places, but may be pierced with an iron rod every where, by the strength of one man's hand, excepting when it strikes imbeded roots and trees. The meadow mud has various depths, varying from one to twenty feet, and rests on a gravel bottom. In some places the meadows are sufficiently hard to support a road, provided care be taken to spread brush on the surface before the gravel is carted on to it. In some places the gravel will sink, as it did under the turnpike near the village. A mile and a half north of the village, the river runs over a hard bottom, which at some former period, may have been a natural dam, causing a pond of water to exist in that precise place, now occupied by the meadow mud. That such has actually been the fact, is probable. The whole mass of the loose mud composing the meadows, is certainly a formation of roots, leaves and trees, with greater or less quantities of earth deposited there by the stream and floods. The surface of the meadow exactly corresponds with the surface of the water at a former time, and has evidently been modified by it. Two or three inches from the surface of this meadow, commences a stratum of peat, from three to four feet in depth. Before peat is taken from its bed, it is black heavy mud, and its whole mass is homogeneous. When it is prepared for fuel, it exhibits numerous fibres, resembling a flax thread, which hold the parts together after the peat is dried. In much the greatest part of this meadow, there is good peat of the above description, but in many places over several square rods contiguous, peat seems not yet to have been formed, or to have been only partially or imperfectly formed. Nothing on the surface of the meadow, or in its interior formation denotes the cause of this, and we are left to conjecture the cause; which may be the existence there of too great a quantity of ligneous substances, which have not yet had time to be decomposed since the water has been removed from the meadows. it may be that too great a quantity of water may have existed there, which would have prevented the decomposition of vegetable matter, by excluding the air therefrom. Near the upland, there is imperfect peat, the cause of which is easily discovered, in there not being a due proportion of earth, wood and water. That portion of the meadow which lies between the peat stratum and gravel bottom, is similar in its appearance and properties to im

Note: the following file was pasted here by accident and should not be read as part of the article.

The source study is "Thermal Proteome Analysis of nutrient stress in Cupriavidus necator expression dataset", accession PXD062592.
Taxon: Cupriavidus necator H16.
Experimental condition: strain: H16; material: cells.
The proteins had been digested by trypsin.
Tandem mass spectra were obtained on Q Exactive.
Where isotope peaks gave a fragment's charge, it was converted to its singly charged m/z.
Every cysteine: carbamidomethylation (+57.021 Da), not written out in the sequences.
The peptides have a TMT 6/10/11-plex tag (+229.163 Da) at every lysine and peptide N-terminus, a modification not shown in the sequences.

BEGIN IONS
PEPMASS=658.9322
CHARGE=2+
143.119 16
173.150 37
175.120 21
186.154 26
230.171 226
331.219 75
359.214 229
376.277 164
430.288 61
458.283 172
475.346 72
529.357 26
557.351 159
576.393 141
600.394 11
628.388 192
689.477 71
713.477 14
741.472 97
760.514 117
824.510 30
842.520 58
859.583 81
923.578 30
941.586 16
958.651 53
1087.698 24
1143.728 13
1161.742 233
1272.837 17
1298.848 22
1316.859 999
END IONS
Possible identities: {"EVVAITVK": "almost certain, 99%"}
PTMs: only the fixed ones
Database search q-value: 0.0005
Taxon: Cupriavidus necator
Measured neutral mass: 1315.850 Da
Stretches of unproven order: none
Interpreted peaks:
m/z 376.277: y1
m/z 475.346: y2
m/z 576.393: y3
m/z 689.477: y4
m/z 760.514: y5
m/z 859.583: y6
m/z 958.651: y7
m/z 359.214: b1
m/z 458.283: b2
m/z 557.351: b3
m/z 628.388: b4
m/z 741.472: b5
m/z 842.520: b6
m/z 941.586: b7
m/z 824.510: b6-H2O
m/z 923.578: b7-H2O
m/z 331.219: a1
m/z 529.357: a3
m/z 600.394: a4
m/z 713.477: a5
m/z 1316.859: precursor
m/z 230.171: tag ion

perfect peat; it is of a reddish colour when dried, is light and affords very little heat. It is the material for making peat, and whenever the air shall have penetrated it for a sufficient length of time, as it may possibly do by means of the fibres, it will become good peat. An inquiry may here arise, whether the whole of this meadow is not now in a progress to the more perfect formation of peat, both in quantity and quality? The meadows of Charles river, we have seen, were covered much of the time with water, before the settlement of the town. This must have prevented the formation of peat. The peat in England and Ireland is much deeper, than that on Charles river meadows. The peat in some places on Neponset meadows is eight or ten feet deep. Those meadows are likewise much drier than those of Charles river. The fowl meadow grass began to grow in that meadow about the year 1700. There are only a few places dry enough on the meadows of Charles river to produce that crop, although during several of the last dry summers, it has sprung up in several places where it never was before observed.